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ResourcesResearch IntegrityPublishers roll out alternative routes to open access – Science (Jeffrey Brainard | March 2020)

Australasian Human Research Ethics Consultancy Services Pty Ltd (AHRECS)

Publishers roll out alternative routes to open access – Science (Jeffrey Brainard | March 2020)

Published/Released on March 09, 2020 | Posted by Admin on March 21, 2020 / , , , , ,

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In the push for “open access” (OA)—making scientific papers immediately free to everyone—it’s easy to forget that publishing costs haven’t vanished. They have simply shifted from subscriptions paid mostly by university librarians to fees charged to authors. Those article-processing fees (APCs), which can be several thousand dollars per paper, raise concerns of their own. Universities fear they could end up paying more to help their scientists publish their work than they do now for subscriptions. Scientists who have small research budgets fret that they won’t be able to afford APCs. And some nonprofit scientific societies that publish journals worry APCs won’t generate enough revenue to support other activities, such as meetings and training.

If the role of research is to illuminate the universe, inform practice and to serve the public good, then something deeply troubling has been twisting and distorting academia.  AHRECS consultant Nik Zeps will be writing about this in the May edition of the Research Ethics Monthly.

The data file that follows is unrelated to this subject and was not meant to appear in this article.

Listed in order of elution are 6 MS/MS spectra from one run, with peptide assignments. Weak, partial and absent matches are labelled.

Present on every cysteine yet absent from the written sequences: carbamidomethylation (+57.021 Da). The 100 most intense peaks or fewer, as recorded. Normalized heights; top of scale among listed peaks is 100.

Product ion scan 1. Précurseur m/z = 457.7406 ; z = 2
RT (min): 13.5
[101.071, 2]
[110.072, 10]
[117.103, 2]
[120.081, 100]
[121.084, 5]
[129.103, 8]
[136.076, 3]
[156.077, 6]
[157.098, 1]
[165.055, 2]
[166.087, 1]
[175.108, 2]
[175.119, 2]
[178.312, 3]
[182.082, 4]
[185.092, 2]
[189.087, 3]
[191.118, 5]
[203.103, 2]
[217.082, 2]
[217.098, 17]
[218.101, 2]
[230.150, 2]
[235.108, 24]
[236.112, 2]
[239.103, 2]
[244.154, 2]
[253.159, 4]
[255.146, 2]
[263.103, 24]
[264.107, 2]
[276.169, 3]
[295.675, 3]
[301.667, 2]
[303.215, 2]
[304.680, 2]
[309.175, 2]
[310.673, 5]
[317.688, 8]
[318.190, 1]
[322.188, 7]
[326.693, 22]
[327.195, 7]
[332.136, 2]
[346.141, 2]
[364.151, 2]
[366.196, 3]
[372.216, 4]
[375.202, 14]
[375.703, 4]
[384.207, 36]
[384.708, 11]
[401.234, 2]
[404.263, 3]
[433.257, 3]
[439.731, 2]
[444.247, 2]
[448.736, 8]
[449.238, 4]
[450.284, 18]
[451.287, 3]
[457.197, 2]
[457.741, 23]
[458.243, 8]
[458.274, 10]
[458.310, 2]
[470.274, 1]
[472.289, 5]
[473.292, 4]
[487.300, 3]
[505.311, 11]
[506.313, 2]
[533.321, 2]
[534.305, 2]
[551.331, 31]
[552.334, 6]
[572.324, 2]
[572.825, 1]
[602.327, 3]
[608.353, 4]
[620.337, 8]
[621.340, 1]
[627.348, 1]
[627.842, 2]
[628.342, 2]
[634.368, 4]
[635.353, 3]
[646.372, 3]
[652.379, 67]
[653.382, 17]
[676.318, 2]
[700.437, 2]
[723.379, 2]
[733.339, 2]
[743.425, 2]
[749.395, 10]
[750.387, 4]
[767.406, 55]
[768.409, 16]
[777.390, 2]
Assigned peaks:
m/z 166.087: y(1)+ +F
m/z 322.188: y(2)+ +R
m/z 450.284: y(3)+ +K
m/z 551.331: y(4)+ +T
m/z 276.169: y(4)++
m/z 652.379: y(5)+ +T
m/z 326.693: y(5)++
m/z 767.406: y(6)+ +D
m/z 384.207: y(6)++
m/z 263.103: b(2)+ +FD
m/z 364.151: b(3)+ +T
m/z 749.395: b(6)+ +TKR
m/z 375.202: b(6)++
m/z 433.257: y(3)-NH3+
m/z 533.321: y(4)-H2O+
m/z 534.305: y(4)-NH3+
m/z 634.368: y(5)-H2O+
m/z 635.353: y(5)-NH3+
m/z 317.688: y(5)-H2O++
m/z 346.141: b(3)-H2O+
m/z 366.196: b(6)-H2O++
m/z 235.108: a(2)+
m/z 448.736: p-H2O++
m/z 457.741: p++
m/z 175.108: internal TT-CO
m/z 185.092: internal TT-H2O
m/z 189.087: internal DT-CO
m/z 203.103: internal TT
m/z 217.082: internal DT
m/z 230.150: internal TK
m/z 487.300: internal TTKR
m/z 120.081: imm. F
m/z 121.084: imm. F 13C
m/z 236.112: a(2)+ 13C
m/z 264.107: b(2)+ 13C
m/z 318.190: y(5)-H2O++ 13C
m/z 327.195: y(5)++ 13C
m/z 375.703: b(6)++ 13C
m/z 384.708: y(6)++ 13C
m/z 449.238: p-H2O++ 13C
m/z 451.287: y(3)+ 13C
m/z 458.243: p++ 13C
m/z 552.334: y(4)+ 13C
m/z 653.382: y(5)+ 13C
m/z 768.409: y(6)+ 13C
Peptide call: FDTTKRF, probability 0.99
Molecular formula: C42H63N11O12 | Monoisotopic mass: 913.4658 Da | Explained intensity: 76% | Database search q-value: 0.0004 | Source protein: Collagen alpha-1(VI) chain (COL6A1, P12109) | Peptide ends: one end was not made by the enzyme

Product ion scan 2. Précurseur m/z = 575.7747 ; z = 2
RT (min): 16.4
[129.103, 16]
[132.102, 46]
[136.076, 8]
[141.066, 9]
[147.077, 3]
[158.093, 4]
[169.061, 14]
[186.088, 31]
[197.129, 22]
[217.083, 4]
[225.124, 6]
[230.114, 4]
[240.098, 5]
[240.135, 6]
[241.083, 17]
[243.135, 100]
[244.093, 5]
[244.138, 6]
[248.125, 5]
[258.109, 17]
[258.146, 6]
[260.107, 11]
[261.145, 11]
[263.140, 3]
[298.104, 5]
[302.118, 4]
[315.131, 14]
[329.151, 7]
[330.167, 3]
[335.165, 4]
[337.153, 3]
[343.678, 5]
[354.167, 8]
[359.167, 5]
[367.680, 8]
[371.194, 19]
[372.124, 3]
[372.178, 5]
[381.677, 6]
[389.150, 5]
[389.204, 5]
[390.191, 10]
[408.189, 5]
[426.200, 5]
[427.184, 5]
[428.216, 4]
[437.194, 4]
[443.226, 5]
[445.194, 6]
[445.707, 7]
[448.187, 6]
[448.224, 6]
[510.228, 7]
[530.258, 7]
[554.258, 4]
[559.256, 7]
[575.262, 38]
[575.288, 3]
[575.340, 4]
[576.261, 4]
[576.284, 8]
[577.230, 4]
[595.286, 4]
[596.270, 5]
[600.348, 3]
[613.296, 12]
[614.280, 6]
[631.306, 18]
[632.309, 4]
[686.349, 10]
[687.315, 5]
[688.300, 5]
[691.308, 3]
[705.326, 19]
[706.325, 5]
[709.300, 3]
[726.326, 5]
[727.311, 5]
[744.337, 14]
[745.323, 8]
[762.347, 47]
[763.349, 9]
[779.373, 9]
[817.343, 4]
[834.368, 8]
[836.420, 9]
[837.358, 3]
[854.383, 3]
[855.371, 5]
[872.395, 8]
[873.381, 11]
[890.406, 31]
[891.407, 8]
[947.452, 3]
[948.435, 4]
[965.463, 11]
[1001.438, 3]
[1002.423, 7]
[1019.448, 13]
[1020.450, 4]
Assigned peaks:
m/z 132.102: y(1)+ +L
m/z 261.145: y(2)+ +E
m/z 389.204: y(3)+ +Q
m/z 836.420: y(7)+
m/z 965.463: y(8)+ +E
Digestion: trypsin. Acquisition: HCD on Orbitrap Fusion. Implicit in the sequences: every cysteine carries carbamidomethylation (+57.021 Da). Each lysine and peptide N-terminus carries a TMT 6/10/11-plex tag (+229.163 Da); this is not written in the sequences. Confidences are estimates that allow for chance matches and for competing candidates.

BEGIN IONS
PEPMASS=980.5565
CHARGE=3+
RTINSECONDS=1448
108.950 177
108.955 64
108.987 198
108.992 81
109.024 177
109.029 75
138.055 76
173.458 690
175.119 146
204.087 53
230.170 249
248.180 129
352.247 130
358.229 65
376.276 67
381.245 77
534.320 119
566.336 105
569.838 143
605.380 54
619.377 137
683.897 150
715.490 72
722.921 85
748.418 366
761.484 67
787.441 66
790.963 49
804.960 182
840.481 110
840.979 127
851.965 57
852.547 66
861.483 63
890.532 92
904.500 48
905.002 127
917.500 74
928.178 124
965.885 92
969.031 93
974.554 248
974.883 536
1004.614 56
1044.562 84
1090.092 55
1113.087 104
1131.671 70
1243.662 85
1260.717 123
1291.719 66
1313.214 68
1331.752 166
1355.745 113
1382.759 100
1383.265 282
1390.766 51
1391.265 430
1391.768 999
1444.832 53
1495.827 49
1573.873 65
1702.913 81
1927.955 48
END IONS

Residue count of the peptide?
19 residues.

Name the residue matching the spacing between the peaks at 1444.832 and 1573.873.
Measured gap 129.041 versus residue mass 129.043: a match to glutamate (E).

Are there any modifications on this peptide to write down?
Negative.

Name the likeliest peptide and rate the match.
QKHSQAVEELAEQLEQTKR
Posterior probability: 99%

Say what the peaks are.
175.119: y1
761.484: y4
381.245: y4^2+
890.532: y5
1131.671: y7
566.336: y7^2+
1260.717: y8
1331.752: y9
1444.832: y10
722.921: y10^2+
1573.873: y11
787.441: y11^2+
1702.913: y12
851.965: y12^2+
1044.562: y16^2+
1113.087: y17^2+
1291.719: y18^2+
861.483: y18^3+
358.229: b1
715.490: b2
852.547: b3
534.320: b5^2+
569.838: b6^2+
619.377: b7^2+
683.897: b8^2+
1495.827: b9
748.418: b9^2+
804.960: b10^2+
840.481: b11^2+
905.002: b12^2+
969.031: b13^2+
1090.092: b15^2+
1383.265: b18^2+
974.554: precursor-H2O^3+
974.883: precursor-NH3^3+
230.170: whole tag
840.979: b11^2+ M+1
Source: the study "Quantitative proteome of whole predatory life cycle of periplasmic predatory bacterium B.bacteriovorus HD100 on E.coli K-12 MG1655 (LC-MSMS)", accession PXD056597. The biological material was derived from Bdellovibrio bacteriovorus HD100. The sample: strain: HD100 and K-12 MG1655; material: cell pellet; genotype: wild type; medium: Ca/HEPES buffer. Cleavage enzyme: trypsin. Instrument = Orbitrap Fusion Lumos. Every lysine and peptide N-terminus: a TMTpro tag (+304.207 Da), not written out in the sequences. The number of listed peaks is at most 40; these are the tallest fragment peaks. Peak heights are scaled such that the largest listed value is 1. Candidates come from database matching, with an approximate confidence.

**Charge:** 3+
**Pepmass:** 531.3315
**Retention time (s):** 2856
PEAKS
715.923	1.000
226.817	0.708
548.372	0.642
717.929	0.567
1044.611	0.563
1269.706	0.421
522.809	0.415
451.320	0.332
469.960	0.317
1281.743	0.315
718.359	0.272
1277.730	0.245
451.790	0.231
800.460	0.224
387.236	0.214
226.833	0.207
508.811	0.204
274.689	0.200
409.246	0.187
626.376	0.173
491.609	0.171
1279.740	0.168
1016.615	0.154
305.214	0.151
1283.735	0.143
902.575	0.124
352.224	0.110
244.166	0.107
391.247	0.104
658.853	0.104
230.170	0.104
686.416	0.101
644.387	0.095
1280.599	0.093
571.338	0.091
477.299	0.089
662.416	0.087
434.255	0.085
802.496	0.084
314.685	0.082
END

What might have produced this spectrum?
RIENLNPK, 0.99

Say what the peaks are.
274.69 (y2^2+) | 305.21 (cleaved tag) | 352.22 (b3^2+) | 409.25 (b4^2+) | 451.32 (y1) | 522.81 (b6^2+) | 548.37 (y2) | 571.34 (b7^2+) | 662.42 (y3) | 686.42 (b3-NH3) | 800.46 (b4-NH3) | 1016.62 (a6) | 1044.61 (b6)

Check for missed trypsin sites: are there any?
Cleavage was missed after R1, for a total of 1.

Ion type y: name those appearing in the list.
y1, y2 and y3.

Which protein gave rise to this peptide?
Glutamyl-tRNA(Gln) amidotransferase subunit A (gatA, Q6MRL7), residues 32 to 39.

Now, two nonprofit publishers of prominent journals have debuted new ways to support OA journals without shifting the burden entirely to authors. “Everybody that we work with is watching these two [new models] closely,” says Michael Clarke, managing partner of the consulting firm Clarke & Esposito, which advises publishers. “There is not currently a good solution.”

One approach, called Subscribe to Open and implemented today by Annual Reviews, would transform the nature of subscriptions. To make a journal freely available, institutions would be asked for a contribution equivalent to their previous subscription—minus a 5% discount that Annual Reviews is offering to retain a critical mass of paying institutions. To deter freeloading, Annual Reviews says it will reimpose paywalls and rescind the discount if not enough subscribers renew each year. It is planning to pilot the approach in up to five of its 51 titles, many of which are widely cited.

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